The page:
Chinese BitTorrent, the gift that keeps on giving


After a bit of logging and searching I found out that some Chinese ISP (probably CERNET according to the results of and some Turkish ISP (probably TTNET) respond to dns queries such as with various IPs that have nothing to do with piratebay or torrents. In other words they seem to do some kind of DNS Cache Poisoning for some bizarre reason.

So hundreds (if not thousands) of bittorrent clients on those countries make tons of 'announces' to my webservers which result pretty much in a DDoS attack filling up all Apache's connections.

So basically, entire countries' worth of porn hounds randomly start hammering on my server all at once, even though no BitTorrent traffic has ever passed to or from the network it's on, because for some unknown reason, the now-long-defunct piratebay tracker sometimes resolves to my IP address. Hooray.

This (possibly) mitigates the problem somewhat, by returning an actual BitTorrent error message to the clients so they stop retrying sooner:

<Location ~ "^/announc">
  ErrorDocument 404 "d14:failure reason13:not a tracker8:retry in5:nevere"

We had previously blackholed the entire Chinese IP space because of this, but we missed some.

Hi, how's your day going?

Update: No, I don't think that ErrorDocument helps. I see the same BitTorrent clients hitting me every couple minutes regardless. (At first I thought it might have been a problem that literal ErrorDocuments like that send as text/html, but I changed it to text/plain and that didn't change anything.) There are still more subnets to killfile, I guess...

Update 2: Some suggest that returning a 410 instead of a 404 to BitTorrent clients may be more effective. I have not verified this myself, but to do that, do this:

RewriteEngine On
RewriteRule ^/announc - [G]
<Location ~ "^/announc">
  ErrorDocument 410 "d14:failure reason13:not a tracker8:retry in5:nevere"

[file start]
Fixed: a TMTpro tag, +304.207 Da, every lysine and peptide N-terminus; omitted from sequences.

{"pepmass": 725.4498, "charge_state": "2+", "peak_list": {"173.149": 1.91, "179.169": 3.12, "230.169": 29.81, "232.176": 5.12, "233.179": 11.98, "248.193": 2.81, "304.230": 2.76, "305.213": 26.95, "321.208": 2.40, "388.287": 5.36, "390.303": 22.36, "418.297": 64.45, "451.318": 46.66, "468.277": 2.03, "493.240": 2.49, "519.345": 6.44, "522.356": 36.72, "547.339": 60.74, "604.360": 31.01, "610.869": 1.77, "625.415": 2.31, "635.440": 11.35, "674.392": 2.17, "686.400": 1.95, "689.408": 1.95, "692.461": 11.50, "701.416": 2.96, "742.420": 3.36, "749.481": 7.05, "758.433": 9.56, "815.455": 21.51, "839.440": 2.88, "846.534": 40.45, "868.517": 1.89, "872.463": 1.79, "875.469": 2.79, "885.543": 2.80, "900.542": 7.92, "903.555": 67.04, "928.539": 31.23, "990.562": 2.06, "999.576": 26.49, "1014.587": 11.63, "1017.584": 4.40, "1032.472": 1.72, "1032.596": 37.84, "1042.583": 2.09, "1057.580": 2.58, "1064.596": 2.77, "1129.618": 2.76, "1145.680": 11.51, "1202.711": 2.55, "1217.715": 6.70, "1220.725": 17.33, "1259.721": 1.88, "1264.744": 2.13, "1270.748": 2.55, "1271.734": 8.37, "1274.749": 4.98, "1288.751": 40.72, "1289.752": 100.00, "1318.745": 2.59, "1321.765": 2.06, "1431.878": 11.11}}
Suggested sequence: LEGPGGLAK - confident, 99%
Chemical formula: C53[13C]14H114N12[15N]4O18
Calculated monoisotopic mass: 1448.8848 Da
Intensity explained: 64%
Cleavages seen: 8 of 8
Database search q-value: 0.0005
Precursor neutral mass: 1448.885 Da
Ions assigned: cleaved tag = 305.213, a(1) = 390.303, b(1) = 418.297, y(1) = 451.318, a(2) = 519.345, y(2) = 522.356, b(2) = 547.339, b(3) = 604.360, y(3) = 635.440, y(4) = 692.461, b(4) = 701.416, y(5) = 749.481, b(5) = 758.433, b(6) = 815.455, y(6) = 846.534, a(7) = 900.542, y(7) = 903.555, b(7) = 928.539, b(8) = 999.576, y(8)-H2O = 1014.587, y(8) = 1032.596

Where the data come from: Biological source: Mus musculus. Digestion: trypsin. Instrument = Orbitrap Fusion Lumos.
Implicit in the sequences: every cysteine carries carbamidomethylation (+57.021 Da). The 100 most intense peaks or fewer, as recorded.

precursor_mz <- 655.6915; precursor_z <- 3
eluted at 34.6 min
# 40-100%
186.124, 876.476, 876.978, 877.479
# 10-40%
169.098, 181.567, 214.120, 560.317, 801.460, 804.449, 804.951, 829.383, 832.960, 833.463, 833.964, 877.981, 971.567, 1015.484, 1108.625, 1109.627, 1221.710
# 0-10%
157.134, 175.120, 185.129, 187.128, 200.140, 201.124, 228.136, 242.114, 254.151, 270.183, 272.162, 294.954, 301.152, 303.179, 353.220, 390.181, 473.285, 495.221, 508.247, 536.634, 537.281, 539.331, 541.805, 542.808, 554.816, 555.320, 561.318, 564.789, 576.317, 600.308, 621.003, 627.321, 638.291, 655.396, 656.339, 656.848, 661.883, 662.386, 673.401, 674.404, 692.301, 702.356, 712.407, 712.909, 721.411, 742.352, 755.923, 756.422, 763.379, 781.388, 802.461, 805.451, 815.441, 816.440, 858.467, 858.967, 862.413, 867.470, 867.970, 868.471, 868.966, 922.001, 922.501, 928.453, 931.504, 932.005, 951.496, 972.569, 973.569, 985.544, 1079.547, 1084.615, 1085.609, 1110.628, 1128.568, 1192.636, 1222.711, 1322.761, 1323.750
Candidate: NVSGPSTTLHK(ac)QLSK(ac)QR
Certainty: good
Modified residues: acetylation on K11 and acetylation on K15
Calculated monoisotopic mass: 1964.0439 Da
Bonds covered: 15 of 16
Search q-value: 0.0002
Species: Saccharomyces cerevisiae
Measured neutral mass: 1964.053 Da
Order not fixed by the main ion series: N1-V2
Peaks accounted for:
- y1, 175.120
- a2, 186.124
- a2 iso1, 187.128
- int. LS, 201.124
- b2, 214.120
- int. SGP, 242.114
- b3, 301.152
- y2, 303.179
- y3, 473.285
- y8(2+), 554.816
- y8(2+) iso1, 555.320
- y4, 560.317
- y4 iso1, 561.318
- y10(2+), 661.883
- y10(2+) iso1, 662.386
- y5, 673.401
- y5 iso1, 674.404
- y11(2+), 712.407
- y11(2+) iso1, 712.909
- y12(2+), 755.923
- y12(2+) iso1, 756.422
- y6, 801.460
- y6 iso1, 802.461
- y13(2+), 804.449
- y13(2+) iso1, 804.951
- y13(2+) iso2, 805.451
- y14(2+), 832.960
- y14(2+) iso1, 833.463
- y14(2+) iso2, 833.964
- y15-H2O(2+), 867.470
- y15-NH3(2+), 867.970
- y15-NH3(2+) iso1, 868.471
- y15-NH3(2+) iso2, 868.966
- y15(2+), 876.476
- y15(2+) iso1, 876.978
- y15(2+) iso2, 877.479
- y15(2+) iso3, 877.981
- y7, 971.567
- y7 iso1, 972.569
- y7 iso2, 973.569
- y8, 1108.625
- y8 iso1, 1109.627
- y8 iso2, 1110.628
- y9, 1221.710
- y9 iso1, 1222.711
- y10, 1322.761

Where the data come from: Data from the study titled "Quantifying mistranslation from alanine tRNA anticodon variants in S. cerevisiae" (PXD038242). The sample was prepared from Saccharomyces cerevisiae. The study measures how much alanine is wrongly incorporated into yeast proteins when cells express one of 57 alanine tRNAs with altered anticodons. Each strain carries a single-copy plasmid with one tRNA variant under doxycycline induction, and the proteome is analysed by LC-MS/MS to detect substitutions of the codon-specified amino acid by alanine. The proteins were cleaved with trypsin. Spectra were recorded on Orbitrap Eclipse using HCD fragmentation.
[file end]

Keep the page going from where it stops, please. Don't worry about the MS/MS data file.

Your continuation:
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18 Responses:

  1. John Adams says:

    You're welcome. That sucked.

  2. John Adams says:

    You're welcome. That sucked.

  3. says:

    For a long time I felt bad for blackholing the entire CN IP space for interminable bot traffic and comment spam, so this makes me feel better. Thanks!

  4. jwz says:

    Another writeup on the Great Firehose of China.

    If this is that CYBER-WAR thing we've been hearing about for so long, it's way worse than I imagined! This inconvenienced me for hours!

    • phuzz says:

      I like the idea of replying to invalid requests with something about Tiananmen. It should get you blocked from the Chinese end quite quickly.
      Of no use in this case of course.

  5. Ducksauz says:

    You could automate your CN block by using a geoIP database updated on a regular basis.

  6. catinred says:

    I'm a Chinese , and feel sorry for all these and shame on my gov.

  7. ysth says:

    We have had very good success with:

    RewriteRule ^/announc - [G]
    <Location ~ "^/announc">
    ErrorDocument 410 "d14:failure reason13:not a tracker8:retry in5:nevere"

    (Note the 410, as recommended in, and actually triggering a 410 to make the ErrorDocument take effect.)

    • jwz says:

      That is wrong wrong wrong, and I wrote that guy to tell him that and he still hasn't updated the wrong wrong wrong things he is telling people -- and crediting to me.

      "ErrorDocument 410" does not mean "send a 410 for this document."

      It means "were you already in the mind of sending a 410, this is the error message you should send along with it."

      So if that's what you did, you're still sending a 404 with your same old default 404 document, and you don't know this because you didn't actually test it.

  8. There are some interesting characteristics in traffic patters:

    - list of affected IP addresses seem to be static
    - the traffic only comes in certain hours to the affected IPs
    - the affected IPs are typically hostings (i.e. no ADSL or otherwise home addresses)
    - different IPs get different shares of traffic
    - and many more!

    I'm a security researcher writing an extended article about this.

    I'd be interested to speak with people who are affected by this kind of "bittorrent DDoS". The magazine I'm writing the article for is willing to cover some of the costs related to this DDoS (your hosting cost, compensate for your time) if you help us track this attack better - please contact me at tchm at virtall dot com for details.